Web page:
‘Hundreds of fish swimming together is called a school. A pack of foraging baboons is a troupe. A half dozen crows on a telephone wire is a murder. A gam is a group of whales. But what is a collection of human beings called? A group’. (Forsyth, 2006 P.2) A group can consist of two or more people interacting. Bruce Tuckman and Meredith Belbin both devised theories relating to the interactions and dynamics of groups, whilst Tuckman concentrated on the group as a whole, Belbin focused on the roles individuals played within a group. ‘For centuries, sages and scholars have been fascinated by groups – by the way they form, change over time, dissipate unexpectedly, achieve great goals, and sometimes commit great wrongs’ (Forsyth, 2006 P.2) While roots of group dynamics go back to the late 1800s, group dynamics gained prominence as a field of study in the early 1940s. ‘During World War II, Americans needed a better understanding of how democratic organizations could be made to function more effectively.’ (Levine, R. Rodreges, A. Zelezny, L. 2008 p.1).
Tuckman believed that a group moved through several stages which he referred to as; forming, storming, norming, performing and adjourning. Forming, he felt, was the initial founding of the group when there was a high dependence on a leader for guidance and direction, whereas storming was the period of adjusting and adapting to group roles and dynamics where team members vie for position as they attempt to establish themselves in relation to other team members, the norming stage he believed was when everyone had found their place within the group, which was when performing would start to happen and lastly adjourning, when the group finally disseminated. Whereas, Belbin focused on each individual within a group/team and the role they played ‘A team is not a bunch of people with job titles, but a congregation of individuals, each of whom has a role which is understood by other members. Members of a team seek out certain roles and they perform most effectively in the ones that are most natural to them’(Belbin, 2014, p1). Belbin believed that there were nine role types spilt into 3 categories- cerebral, action orientated and people orientated. In the first category he placed plant, specialist and monitor evaluator.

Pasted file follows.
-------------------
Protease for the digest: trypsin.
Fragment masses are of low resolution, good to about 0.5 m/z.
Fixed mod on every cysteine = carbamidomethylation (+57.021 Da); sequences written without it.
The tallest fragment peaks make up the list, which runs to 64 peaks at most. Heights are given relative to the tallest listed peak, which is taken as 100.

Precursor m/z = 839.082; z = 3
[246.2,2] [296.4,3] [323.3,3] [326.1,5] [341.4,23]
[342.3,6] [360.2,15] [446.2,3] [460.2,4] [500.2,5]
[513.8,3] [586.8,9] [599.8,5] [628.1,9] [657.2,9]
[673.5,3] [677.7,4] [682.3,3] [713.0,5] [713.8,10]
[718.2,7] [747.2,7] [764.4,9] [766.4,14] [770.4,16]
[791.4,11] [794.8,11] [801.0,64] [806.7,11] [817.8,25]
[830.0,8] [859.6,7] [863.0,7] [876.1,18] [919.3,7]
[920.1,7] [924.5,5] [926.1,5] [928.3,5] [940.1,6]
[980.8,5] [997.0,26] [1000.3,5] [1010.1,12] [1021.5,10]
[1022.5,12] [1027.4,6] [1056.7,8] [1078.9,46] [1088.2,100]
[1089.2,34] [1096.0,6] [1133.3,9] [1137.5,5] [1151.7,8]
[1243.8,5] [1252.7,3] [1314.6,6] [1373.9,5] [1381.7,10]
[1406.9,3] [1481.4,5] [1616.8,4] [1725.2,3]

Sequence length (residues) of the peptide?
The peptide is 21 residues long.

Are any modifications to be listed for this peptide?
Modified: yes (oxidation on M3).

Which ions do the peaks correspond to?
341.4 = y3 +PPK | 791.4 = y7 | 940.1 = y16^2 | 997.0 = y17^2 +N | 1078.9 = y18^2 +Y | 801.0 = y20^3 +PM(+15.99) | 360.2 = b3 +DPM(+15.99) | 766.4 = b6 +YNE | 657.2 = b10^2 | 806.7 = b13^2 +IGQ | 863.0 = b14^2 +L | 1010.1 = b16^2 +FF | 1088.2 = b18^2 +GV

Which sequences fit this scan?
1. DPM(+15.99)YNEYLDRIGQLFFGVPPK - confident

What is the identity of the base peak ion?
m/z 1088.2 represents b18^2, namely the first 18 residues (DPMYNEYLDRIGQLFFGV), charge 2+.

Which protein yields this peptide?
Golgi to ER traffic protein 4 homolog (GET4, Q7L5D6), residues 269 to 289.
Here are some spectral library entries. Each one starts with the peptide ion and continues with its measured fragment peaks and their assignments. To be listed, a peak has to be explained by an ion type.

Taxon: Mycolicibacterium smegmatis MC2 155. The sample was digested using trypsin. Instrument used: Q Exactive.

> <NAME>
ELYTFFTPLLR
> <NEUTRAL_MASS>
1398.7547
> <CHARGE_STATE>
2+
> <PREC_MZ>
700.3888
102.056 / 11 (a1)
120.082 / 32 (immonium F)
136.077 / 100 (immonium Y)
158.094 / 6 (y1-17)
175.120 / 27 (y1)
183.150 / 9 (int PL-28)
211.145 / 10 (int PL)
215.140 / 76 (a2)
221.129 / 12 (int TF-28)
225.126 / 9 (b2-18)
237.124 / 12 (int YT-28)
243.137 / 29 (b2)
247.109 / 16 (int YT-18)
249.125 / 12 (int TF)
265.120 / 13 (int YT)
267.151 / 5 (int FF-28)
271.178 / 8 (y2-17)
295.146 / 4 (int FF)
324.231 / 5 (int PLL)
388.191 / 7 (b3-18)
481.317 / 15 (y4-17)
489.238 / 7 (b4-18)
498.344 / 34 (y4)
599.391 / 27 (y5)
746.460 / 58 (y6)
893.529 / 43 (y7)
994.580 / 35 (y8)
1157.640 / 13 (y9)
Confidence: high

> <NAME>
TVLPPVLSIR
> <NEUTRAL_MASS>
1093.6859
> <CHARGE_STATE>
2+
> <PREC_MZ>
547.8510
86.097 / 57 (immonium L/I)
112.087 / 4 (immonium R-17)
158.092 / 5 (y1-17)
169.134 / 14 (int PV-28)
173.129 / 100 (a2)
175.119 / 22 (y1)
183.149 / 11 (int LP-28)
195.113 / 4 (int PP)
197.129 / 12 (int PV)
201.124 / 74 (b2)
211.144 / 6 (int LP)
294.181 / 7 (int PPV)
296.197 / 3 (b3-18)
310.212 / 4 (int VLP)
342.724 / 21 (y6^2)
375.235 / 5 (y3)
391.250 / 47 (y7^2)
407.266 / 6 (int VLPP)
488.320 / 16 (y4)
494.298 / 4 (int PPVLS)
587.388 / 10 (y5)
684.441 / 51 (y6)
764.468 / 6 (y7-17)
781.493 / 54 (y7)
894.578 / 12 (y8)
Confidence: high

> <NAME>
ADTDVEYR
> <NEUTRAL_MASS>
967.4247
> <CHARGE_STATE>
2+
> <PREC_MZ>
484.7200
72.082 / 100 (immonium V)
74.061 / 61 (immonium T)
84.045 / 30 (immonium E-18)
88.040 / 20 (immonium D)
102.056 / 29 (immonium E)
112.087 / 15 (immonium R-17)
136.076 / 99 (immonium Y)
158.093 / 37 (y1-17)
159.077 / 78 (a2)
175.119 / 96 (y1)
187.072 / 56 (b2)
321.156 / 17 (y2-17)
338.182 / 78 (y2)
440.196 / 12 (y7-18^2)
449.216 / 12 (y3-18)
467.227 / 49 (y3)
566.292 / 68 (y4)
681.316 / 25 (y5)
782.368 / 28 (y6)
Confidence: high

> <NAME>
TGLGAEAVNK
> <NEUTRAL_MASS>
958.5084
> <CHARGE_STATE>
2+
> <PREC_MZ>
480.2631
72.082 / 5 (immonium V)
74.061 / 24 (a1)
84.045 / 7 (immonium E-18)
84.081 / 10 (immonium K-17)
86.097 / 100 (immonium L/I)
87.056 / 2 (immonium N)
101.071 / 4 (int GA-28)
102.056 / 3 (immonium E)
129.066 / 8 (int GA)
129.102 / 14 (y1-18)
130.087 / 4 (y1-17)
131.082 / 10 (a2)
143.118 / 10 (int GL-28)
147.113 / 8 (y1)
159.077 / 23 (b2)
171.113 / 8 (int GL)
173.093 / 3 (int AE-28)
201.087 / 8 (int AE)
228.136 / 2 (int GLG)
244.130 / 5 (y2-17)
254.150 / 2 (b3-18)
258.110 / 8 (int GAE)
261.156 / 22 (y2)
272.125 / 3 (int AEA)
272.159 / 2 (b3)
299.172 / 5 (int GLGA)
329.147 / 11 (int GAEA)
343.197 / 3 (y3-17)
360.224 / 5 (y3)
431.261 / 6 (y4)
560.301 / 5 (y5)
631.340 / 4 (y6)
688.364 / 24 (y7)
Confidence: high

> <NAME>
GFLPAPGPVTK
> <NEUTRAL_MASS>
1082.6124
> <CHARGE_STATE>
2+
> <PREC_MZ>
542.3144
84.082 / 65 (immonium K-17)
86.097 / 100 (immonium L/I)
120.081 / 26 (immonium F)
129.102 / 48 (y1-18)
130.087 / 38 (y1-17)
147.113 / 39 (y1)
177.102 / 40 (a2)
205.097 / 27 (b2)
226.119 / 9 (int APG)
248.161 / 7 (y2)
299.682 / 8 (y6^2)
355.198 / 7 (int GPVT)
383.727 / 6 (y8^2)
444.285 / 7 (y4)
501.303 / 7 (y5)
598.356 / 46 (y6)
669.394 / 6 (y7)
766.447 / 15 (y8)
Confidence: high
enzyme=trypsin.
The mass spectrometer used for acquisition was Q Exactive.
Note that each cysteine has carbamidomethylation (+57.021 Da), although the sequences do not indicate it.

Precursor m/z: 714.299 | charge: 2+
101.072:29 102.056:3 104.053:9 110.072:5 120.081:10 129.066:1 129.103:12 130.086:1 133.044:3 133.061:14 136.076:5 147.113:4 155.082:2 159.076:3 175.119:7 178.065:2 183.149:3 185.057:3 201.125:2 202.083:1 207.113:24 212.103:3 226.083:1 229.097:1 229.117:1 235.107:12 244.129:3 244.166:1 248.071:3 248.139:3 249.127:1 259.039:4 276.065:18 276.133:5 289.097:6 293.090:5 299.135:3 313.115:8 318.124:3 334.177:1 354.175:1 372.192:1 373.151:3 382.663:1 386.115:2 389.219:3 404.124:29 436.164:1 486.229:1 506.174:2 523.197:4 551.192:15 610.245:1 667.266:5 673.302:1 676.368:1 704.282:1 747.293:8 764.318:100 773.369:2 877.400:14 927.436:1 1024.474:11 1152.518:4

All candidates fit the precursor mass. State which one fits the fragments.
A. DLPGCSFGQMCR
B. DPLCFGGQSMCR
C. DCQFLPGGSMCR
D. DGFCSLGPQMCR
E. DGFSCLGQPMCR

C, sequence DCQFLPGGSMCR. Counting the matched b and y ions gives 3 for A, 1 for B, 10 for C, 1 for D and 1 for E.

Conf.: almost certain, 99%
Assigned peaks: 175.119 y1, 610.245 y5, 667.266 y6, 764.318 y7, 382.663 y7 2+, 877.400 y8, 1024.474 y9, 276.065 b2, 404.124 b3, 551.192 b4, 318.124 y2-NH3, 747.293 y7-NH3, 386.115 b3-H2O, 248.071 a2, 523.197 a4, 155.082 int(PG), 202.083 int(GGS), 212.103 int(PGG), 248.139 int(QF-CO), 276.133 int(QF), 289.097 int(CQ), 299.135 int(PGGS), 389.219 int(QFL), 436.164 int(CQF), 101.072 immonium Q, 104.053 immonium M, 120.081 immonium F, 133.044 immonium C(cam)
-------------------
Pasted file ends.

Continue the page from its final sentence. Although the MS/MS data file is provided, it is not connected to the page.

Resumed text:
In the second category he placed implementer, shaper and completer finisher and in the last category he grouped team-worker, co-ordinator and resource investigator believing that each person in the group would fit into or identify with one or more roles. He devised ‘The Belbin Test’ in which is a series of statements grouped into categories and a points system which will determine which of the nine role types people doing the test would fit into. When completing ‘The Belbin Test’ myself, using the two groups I am apart of (the larger counselling group and the small research group that we were split into for this units task) I emerged as a ME (Monitor Evaluator). According to Belbin the characteristics for this role are; sober, unemotional and prudent and I would definitely agree with prudent and sober however, I would strongly disagree with unemotional although, I do feel that in certain situations I can separate emotion, behaviour and so I can stand back from raw emotion. They are slow deciders who weigh up the pros and cons of options which describe me very well. He talks about the strengths of a Monitor Evaluator’s strengths as being- judgment, discretion and hard-headedness, the latter, in regards to me, I would disagree with.